By Adam Tatelman, Contributor
I’ve never played a Hitman game before, but after hearing the franchise talked up by rabid fans, I expected a more original story than “chemically enhanced super-assassin Agent 47 goes rogue to protect girl with genetic quirk from government organization’s illegal science department.”
Absolution offers a limp pastiche of bad spy films, full of uninspired stereotypical characters, nonsensical elements, countless plot holes, and assassins dressed like dominatrix nuns. Those problems would condemn any game if it weren’t fun to play, and therein lies Hitman‘s absolution. The game offers endless options for infiltration: ever wanted to impersonate a judge and acquit a criminal as part of your cover? Poison some drugs and watch your mark inhale his doom? Opportunities like those are always available to the observant; keep an eye out as you stalk your prey through the massive-yet-linear maps and you may discover a knack for devious improvisation.
Unfortunately, the game tracks your score, subtracting points whenever your cover is blown or you kill a non-target. If you want to run and gun, prepare to be penalized with a point tally in the negative thousands. Absolution tries to force stealthy tactics into play, and then contradicts itself by offering up explosives and game mechanics blatantly copied from Assassin’s Creed and Splinter Cell: Conviction that lean towards action-oriented gameplay. “Instinct” allows you to observe enemy placement through walls, and “Point Shooting” stops time so you can mark your enemies and let 47 shoot them down for you. Being able to rig the game in this way only cheapens the experience.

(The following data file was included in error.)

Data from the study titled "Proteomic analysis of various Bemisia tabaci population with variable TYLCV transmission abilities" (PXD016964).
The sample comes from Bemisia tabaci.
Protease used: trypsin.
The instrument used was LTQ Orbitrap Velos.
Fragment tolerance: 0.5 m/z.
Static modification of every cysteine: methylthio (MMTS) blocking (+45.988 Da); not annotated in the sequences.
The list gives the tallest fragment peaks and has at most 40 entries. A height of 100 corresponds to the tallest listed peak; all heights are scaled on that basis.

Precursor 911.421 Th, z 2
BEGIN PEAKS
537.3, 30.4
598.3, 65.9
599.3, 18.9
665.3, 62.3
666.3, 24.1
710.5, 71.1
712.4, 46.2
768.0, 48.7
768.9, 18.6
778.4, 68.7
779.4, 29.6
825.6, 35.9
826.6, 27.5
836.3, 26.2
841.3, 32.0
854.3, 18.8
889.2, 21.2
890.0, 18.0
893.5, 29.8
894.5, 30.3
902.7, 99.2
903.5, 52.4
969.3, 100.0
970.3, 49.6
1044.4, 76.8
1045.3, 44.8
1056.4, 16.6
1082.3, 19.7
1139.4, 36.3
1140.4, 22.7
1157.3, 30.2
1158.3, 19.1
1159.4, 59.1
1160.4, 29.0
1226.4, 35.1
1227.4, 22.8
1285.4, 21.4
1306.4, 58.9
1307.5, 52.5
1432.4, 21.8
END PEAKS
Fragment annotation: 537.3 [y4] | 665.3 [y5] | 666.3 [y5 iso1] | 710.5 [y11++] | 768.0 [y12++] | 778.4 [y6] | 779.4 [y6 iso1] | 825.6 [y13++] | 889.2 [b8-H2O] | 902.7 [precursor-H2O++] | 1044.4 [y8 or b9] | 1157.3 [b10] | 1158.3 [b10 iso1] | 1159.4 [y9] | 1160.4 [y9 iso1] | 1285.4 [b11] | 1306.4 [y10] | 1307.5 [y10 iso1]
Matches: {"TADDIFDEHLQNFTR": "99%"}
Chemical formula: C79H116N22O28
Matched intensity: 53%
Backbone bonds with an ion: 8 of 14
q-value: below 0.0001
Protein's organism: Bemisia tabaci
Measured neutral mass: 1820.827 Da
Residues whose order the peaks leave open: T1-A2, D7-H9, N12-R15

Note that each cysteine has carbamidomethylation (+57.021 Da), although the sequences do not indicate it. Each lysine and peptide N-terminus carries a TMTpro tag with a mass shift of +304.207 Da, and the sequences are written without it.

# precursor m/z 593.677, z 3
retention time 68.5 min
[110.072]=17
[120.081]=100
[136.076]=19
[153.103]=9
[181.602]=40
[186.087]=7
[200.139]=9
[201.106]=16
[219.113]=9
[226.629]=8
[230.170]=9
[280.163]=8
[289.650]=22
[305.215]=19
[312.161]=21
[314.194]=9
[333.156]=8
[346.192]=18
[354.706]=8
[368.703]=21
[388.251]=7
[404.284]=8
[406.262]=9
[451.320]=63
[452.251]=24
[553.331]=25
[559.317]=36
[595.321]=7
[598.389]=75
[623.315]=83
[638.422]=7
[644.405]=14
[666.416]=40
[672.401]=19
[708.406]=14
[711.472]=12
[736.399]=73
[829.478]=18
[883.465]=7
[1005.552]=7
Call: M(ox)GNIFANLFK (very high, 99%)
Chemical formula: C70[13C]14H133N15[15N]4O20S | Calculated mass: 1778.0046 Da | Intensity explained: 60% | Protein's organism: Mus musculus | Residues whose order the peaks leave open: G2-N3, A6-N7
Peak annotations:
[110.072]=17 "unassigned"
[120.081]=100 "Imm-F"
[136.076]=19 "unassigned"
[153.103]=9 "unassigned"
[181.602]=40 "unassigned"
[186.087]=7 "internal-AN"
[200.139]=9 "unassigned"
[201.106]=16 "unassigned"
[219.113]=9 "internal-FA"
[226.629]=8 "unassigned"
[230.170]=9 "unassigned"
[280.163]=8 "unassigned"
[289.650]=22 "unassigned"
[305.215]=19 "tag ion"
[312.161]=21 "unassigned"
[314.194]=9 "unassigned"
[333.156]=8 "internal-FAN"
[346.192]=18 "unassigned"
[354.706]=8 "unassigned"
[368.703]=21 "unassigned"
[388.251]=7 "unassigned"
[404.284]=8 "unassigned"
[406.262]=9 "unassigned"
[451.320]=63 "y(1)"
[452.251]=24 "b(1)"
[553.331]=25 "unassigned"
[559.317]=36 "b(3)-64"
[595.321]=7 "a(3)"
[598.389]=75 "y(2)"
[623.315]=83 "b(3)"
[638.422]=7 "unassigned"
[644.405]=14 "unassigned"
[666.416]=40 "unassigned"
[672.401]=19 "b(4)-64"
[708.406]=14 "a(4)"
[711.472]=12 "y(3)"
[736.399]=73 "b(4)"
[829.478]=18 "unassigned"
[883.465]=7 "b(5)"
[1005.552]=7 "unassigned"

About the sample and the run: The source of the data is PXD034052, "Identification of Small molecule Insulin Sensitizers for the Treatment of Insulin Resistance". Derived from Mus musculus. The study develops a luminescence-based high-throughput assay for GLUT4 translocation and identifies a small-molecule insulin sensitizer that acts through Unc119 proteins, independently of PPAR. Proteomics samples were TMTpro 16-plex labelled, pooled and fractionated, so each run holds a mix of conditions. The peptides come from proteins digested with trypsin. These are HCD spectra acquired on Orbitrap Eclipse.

Upon final judgment, great stealth gameplay offers the hackneyed story and plagiarized mechanics little salvation. Whether the game rises or falls depends on how forgiving you are.